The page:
Rey's ministry contains the departments of Fishery, Industry and Commerce, and he had recently overseen efforts to drastically reduce the commercial quota of anchovies off the Peruvian coast from 8 million tons to 5 million - the lowest levels since Alfred Glassell's glory days off Cabo Blanco during the 1950s and '60s. This measure alone will probably do wonders for the billfish populations off Peru, but Rey and Winitzky wanted more.
But first, Rey needed to elicit the help of some of the other cabinet members to get the president's support for a Decreto Supremo, or Supreme Order, to protect marlin and sailfish. Rey saw the benefit of trying to get Peru's sport fishery back to its prime, and the project became a personal issue for him. He first approached the minister of tourism, Mercedes Aroz, and from her positive reaction to the initiative, he brought it to the attention of the rest of the cabinet and finally to the president, Alan Garcia. Much to his credit, Garcia agreed to sign the Supreme Order, and he did, just 45 days after Nelson and Winitzky started the process rolling.
What It Says
Not only was the document put forth and signed in record time, it also contained five critical points that all countries, including our own, should adopt: 1) Commercial fishing of all marlin and sailfish is prohibited. There are no exceptions and no bycatch allowances. If you land a marlin, you face a $2,200 fine per fish. If you are caught a second time, the fine increases severely, and on your third offense you lose your fishing license. 2) The decree prohibits the sale and commercialization of black marlin, striped marlin and sailfish. If you serve marlin or sailfish in your restaurant, you're punished, and again, on the third offense, you risk losing your business. 3) It allows the catch-and-release of billfish for sport. The government also plans to issue special licenses for crews seeking to take marlin for world-record attempts. 4) The decree establishes an order to continue the systematic research of billfish populations by IMARPE (Peruvian Institute of the Sea). 5) The conservation of these billfish species now becomes Peruvian state policy, which means that Peru will lead an international effort to convince more countries to adopt analogous restrictions.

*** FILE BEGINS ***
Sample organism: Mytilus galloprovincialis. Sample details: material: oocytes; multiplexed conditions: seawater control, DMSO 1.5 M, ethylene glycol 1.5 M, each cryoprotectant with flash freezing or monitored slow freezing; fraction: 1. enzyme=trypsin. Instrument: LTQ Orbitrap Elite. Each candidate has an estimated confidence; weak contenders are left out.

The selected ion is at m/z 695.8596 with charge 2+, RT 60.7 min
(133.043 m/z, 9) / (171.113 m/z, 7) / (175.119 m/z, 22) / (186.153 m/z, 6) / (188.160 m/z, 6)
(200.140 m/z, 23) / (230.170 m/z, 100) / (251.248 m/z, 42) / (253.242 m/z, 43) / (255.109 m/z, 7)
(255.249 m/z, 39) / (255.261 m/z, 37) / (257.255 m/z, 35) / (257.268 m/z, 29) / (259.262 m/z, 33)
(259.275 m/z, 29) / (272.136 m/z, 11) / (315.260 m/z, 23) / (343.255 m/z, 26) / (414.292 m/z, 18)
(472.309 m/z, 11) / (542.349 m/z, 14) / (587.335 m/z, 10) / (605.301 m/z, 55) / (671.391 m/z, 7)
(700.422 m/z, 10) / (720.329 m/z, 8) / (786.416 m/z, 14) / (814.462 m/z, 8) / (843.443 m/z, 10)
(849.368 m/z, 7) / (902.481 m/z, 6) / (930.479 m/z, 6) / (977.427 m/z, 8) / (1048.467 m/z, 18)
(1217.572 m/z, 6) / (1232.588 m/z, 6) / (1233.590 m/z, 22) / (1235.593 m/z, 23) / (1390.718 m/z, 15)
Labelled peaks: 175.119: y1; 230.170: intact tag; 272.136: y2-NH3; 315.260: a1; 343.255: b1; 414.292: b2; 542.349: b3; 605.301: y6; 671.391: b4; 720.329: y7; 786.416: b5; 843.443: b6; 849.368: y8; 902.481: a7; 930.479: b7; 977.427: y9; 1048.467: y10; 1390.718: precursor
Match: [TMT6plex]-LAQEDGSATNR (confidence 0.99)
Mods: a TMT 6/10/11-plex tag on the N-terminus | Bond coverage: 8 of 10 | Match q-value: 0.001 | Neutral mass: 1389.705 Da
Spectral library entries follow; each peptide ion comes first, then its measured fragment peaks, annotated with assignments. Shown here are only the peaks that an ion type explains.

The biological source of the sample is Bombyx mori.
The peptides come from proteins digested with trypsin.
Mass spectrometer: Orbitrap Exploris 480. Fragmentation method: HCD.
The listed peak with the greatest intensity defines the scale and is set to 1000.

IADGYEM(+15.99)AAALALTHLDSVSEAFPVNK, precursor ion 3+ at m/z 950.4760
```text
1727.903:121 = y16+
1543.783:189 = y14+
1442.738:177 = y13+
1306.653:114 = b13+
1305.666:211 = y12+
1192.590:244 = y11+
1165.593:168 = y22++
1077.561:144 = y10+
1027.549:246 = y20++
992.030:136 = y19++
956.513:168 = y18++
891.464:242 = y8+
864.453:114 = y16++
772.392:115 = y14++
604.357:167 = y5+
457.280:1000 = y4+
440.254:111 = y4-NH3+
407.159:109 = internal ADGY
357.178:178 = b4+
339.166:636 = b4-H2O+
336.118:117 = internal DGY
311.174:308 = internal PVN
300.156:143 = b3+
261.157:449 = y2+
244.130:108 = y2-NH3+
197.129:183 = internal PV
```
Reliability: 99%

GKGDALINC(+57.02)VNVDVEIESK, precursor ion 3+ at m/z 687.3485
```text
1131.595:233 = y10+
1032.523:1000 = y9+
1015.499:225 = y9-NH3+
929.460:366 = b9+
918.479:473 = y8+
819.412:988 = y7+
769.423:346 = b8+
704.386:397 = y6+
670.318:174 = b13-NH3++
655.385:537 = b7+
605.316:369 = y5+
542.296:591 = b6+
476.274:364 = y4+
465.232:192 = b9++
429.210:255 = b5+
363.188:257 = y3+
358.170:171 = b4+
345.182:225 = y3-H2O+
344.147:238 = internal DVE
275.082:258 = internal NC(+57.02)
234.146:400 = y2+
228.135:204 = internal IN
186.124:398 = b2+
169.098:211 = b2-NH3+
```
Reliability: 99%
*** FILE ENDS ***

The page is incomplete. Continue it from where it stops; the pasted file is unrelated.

Presently, the United States imports a large majority of the billfish products caught in Central America from countries like Costa Rica and Ecuador. Hopefully, these countries, including our own, will follow Peru's lead and see the value in fostering a vibrant sport fishery. As a matter of fact, due to the recent tourism and fishing boom in Costa Rica, it's hard to understand why they haven't. During our visit with the president, the tourism minister mentioned that there is over $500 million in investments going to developing Peru's coastal amenities.
Ecuador already enjoys a good blue and striped marlin bite during our winter months; however, it also hosts a huge commercial fleet that targets these species as well. I can only imagine what kind of sport fishery Ecuador could develop without those commercial boats harvesting tons of billfish and tuna each year.